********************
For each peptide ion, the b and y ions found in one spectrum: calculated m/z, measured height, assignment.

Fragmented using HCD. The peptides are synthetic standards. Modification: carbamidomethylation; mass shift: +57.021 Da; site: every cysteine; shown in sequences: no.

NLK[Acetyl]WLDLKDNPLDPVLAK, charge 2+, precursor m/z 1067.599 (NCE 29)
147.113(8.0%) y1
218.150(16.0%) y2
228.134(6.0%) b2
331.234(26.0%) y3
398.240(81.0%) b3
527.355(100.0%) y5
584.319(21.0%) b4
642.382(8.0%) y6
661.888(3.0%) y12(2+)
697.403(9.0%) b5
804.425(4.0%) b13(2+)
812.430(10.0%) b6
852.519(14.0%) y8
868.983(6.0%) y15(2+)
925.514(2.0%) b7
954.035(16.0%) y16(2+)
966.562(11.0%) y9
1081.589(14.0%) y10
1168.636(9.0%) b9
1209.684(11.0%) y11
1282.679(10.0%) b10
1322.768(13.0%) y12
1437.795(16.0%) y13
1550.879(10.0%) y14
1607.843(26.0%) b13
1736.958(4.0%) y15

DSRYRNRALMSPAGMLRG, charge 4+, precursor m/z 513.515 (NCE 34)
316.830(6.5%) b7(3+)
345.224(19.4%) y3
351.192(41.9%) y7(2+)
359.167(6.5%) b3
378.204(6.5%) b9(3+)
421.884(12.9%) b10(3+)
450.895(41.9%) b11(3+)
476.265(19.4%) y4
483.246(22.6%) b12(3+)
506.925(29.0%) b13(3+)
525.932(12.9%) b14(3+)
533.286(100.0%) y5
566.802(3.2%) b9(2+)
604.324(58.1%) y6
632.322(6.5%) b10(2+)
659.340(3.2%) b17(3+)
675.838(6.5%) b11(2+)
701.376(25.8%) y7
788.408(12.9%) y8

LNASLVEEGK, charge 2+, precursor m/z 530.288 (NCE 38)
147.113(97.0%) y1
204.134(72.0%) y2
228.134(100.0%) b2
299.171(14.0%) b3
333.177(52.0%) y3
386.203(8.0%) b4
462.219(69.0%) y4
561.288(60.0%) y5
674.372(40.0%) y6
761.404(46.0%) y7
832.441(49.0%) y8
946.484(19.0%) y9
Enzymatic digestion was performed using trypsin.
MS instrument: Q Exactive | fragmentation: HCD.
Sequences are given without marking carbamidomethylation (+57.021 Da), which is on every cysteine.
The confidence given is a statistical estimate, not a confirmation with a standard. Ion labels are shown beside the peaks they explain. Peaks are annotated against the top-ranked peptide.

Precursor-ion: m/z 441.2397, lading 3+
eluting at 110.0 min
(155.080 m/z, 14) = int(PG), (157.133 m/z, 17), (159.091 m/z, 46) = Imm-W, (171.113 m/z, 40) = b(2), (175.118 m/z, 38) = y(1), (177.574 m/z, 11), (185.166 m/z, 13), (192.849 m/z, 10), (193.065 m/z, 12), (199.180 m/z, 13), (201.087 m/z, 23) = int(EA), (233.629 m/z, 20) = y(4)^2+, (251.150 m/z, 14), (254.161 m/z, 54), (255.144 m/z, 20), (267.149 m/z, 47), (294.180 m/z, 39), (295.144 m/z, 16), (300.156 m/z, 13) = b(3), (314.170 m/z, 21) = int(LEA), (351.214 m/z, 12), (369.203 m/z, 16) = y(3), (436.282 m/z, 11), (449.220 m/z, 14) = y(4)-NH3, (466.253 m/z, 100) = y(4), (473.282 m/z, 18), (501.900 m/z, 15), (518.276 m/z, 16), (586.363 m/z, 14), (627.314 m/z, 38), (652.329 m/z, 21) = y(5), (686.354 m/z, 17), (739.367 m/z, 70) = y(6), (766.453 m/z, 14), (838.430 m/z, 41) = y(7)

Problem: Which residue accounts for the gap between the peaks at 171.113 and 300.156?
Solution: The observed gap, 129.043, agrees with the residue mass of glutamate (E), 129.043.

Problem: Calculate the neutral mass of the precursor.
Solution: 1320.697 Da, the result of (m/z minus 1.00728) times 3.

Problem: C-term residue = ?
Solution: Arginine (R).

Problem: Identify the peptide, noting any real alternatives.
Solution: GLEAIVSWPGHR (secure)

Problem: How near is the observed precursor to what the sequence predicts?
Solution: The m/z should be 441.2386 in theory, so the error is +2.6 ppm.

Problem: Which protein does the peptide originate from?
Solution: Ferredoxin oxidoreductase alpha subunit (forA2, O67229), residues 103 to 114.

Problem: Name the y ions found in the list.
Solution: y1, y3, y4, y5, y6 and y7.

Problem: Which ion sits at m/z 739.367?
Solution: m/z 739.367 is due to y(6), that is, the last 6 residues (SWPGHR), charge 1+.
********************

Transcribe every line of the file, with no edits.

For each peptide ion, the b and y ions found in one spectrum: calculated m/z, measured height, assignment.

Fragmented using HCD. The peptides are synthetic standards. Modification: carbamidomethylation; mass shift: +57.021 Da; site: every cysteine; shown in sequences: no.

NLK[Acetyl]WLDLKDNPLDPVLAK, charge 2+, precursor m/z 1067.599 (NCE 29)
147.113(8.0%) y1
218.150(16.0%) y2
228.134(6.0%) b2
331.234(26.0%) y3
398.240(81.0%) b3
527.355(100.0%) y5
584.319(21.0%) b4
642.382(8.0%) y6
661.888(3.0%) y12(2+)
697.403(9.0%) b5
804.425(4.0%) b13(2+)
812.430(10.0%) b6
852.519(14.0%) y8
868.983(6.0%) y15(2+)
925.514(2.0%) b7
954.035(16.0%) y16(2+)
966.562(11.0%) y9
1081.589(14.0%) y10
1168.636(9.0%) b9
1209.684(11.0%) y11
1282.679(10.0%) b10
1322.768(13.0%) y12
1437.795(16.0%) y13
1550.879(10.0%) y14
1607.843(26.0%) b13
1736.958(4.0%) y15

DSRYRNRALMSPAGMLRG, charge 4+, precursor m/z 513.515 (NCE 34)
316.830(6.5%) b7(3+)
345.224(19.4%) y3
351.192(41.9%) y7(2+)
359.167(6.5%) b3
378.204(6.5%) b9(3+)
421.884(12.9%) b10(3+)
450.895(41.9%) b11(3+)
476.265(19.4%) y4
483.246(22.6%) b12(3+)
506.925(29.0%) b13(3+)
525.932(12.9%) b14(3+)
533.286(100.0%) y5
566.802(3.2%) b9(2+)
604.324(58.1%) y6
632.322(6.5%) b10(2+)
659.340(3.2%) b17(3+)
675.838(6.5%) b11(2+)
701.376(25.8%) y7
788.408(12.9%) y8

LNASLVEEGK, charge 2+, precursor m/z 530.288 (NCE 38)
147.113(97.0%) y1
204.134(72.0%) y2
228.134(100.0%) b2
299.171(14.0%) b3
333.177(52.0%) y3
386.203(8.0%) b4
462.219(69.0%) y4
561.288(60.0%) y5
674.372(40.0%) y6
761.404(46.0%) y7
832.441(49.0%) y8
946.484(19.0%) y9
Enzymatic digestion was performed using trypsin.
MS instrument: Q Exactive | fragmentation: HCD.
Sequences are given without marking carbamidomethylation (+57.021 Da), which is on every cysteine.
The confidence given is a statistical estimate, not a confirmation with a standard. Ion labels are shown beside the peaks they explain. Peaks are annotated against the top-ranked peptide.

Precursor-ion: m/z 441.2397, lading 3+
eluting at 110.0 min
(155.080 m/z, 14) = int(PG), (157.133 m/z, 17), (159.091 m/z, 46) = Imm-W, (171.113 m/z, 40) = b(2), (175.118 m/z, 38) = y(1), (177.574 m/z, 11), (185.166 m/z, 13), (192.849 m/z, 10), (193.065 m/z, 12), (199.180 m/z, 13), (201.087 m/z, 23) = int(EA), (233.629 m/z, 20) = y(4)^2+, (251.150 m/z, 14), (254.161 m/z, 54), (255.144 m/z, 20), (267.149 m/z, 47), (294.180 m/z, 39), (295.144 m/z, 16), (300.156 m/z, 13) = b(3), (314.170 m/z, 21) = int(LEA), (351.214 m/z, 12), (369.203 m/z, 16) = y(3), (436.282 m/z, 11), (449.220 m/z, 14) = y(4)-NH3, (466.253 m/z, 100) = y(4), (473.282 m/z, 18), (501.900 m/z, 15), (518.276 m/z, 16), (586.363 m/z, 14), (627.314 m/z, 38), (652.329 m/z, 21) = y(5), (686.354 m/z, 17), (739.367 m/z, 70) = y(6), (766.453 m/z, 14), (838.430 m/z, 41) = y(7)

Problem: Which residue accounts for the gap between the peaks at 171.113 and 300.156?
Solution: The observed gap, 129.043, agrees with the residue mass of glutamate (E), 129.043.

Problem: Calculate the neutral mass of the precursor.
Solution: 1320.697 Da, the result of (m/z minus 1.00728) times 3.

Problem: C-term residue = ?
Solution: Arginine (R).

Problem: Identify the peptide, noting any real alternatives.
Solution: GLEAIVSWPGHR (secure)

Problem: How near is the observed precursor to what the sequence predicts?
Solution: The m/z should be 441.2386 in theory, so the error is +2.6 ppm.

Problem: Which protein does the peptide originate from?
Solution: Ferredoxin oxidoreductase alpha subunit (forA2, O67229), residues 103 to 114.

Problem: Name the y ions found in the list.
Solution: y1, y3, y4, y5, y6 and y7.

Problem: Which ion sits at m/z 739.367?
Solution: m/z 739.367 is due to y(6), that is, the last 6 residues (SWPGHR), charge 1+.